Consistently toiling without a vision can cause a PT owner to feel “stuck,” unfulfilled, and even agitated. In this episode of the Physical Therapy Owners Club podcast, we invite you to join our enlightening Facebook Live event featuring Steve Thompson, Adam Robin, and Nathan Shields. Together, they discuss the transformative power of a well-defined vision, exploring how it can revolutionize not only your own journey but also the dynamics within your team. No more uncertainty or wasted effort because having a vision makes all the hard work productive and meaningful. With a shared vision, your team can align their efforts and collectively move towards your desired destination. Tune in now and discover the profound impact of having a vision in your PT practice.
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The Answer To Feeling “Stuck” Or Lack Of Focus – A PT Owners Club Facebook Live Event With Steve Thompson, Adam Robin, And Nathan Shields
It is great to be here. Thanks for inviting me on.
Steve, what is the biggest stumbling block you find with most PT owners as you start working with them and coaching them?
It’s one that needs to be clarified. Most owners don’t have a vision. They don’t have clarity about where they want to go. Let’s say you’re going to take a trip. If you don’t know where you’re going, you’re going to spin in circles.
We talked about this a little bit before. People approach us to get answers in terms of, “Where to find new patients? Where do I find physical therapists in this day and age? How do I improve my front office collections or my billion collections? What EMR program should I use?” A lot of that matters, but what usually stumps them is when we come back and say, “Where do you want to go with this? What’s your vision?” “I want to have some clinics, and I want to do this.”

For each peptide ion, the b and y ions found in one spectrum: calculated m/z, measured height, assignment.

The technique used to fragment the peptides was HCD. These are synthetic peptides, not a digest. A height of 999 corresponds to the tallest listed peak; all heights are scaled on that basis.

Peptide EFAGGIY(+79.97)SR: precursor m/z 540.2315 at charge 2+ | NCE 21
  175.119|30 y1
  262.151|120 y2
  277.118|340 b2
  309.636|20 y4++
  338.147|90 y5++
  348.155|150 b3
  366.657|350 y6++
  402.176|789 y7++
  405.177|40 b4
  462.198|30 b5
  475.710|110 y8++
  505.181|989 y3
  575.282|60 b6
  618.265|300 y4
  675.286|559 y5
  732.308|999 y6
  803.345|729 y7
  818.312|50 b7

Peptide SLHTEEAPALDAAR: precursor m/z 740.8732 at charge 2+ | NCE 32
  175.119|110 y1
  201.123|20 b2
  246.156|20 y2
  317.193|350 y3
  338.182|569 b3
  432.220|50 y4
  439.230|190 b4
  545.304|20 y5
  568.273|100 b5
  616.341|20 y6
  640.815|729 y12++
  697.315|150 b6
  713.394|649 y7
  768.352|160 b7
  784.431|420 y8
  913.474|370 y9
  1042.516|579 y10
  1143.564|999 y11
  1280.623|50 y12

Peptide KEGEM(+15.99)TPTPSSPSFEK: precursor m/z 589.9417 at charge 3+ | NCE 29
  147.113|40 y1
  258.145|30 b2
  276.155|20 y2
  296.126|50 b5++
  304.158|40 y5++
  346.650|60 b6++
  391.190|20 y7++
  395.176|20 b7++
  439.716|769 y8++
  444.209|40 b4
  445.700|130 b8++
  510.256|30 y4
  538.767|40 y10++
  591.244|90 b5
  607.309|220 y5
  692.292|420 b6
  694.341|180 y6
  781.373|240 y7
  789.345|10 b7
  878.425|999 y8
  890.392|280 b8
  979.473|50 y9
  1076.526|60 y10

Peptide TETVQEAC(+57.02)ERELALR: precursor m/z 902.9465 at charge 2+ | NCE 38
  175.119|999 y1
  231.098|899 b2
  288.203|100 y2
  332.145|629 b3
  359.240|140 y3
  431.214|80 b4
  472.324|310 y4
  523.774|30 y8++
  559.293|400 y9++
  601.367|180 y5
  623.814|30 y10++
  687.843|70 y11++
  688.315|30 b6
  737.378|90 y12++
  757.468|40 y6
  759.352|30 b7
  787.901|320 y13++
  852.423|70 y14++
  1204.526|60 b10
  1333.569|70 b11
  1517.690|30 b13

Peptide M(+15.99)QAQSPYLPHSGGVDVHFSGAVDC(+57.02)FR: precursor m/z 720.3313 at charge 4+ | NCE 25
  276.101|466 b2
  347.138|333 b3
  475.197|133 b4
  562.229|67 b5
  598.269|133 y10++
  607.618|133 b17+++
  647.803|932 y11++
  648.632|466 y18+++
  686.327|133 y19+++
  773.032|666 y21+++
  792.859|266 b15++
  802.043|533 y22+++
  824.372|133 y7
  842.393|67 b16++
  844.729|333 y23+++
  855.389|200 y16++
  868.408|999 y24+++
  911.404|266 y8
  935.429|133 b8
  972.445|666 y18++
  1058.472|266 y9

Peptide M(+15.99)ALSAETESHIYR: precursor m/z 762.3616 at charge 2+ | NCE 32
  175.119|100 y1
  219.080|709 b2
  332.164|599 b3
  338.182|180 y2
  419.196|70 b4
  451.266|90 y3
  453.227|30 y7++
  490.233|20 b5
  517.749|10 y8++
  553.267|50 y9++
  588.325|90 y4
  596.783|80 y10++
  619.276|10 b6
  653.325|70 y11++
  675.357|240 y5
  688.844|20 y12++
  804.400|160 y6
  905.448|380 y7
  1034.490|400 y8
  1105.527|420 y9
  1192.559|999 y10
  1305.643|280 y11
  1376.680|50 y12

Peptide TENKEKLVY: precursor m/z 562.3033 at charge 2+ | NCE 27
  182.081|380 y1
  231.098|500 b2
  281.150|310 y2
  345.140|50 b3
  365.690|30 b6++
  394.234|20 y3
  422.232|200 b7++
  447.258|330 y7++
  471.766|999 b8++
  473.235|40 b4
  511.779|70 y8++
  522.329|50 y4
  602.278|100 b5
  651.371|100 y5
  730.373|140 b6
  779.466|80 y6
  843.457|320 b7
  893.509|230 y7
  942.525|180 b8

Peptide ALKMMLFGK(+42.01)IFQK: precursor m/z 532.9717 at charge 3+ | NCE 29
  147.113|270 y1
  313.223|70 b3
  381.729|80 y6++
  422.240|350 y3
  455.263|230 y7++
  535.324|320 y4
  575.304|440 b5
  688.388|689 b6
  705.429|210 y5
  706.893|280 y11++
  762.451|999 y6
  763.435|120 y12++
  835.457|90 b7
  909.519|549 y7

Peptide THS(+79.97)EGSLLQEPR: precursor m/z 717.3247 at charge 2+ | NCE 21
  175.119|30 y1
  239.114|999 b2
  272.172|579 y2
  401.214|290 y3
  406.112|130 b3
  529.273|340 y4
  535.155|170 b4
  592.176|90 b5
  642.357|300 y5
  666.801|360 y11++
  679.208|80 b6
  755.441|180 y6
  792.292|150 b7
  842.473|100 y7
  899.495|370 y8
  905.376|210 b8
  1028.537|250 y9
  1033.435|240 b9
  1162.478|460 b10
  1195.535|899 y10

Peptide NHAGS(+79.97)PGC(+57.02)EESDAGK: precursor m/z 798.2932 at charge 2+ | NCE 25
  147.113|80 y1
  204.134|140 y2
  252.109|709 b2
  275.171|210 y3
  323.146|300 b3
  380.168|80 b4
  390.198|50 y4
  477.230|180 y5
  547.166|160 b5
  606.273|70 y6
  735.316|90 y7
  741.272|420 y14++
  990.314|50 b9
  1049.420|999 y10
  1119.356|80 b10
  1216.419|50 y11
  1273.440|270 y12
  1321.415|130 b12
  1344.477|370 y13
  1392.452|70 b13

Why? What’s your greater vision for this? What do you envision for your life? What would be your ideal scene? That makes people pause. It’s odd that they haven’t taken the time. I’m not being judgmental because I’m in that space, and I find myself in that space many times. It’s odd that they don’t have that clarity of vision to work from.
Very true. They may have had a vision early on because they wanted to start a practice. They want to open up a practice. Vision number one, create it. Now, I’m here. I’m in my vision, now what? A vision can be continually changed, modified, added to, reduced, and updated. That’s probably where I see most of the people get stuck. They make gains in their business, but then they level out, and they don’t know what to do.
A PT has said, “I want to open up my practice,” and they do it. All of a sudden, years later, they’re surrounded by staff and patients. They’re like, “How did I get here? What am I doing now? I want my staff to work together. I want to have more new patients,” as you said. If you don’t know where you’re going, you’re going to spin in circles and be frustrated.
Adam, as you’re growing your practice, have you felt a lack of clarity in regard to your vision has limited you? In other words, do you find that it’s been easier to progress once you’ve had clarity of vision?
It gets more exciting. That’s what I feel. I’m a feeler. I usually like to feel things when things are off. Lack of vision, to me, feels very unappealing, boring, and mundane. I almost feel a sense of agitation with my situation and my surroundings. I’m not happy, maybe a little grumpy. It’s like this spark. I’m sure we’ve all had it like when we get on a coaching call, and somebody can help you get clear on what you want. They have that little window of clarity, and you get this refreshing, new, and exciting sense of direction. That’s how I experience whenever vision starts to reveal itself. The superpower after that is helping your team get aligned with that. It is helping your team understand what you’re seeing, feeling, and what you’re excited about. That’s a tier two of how to use vision.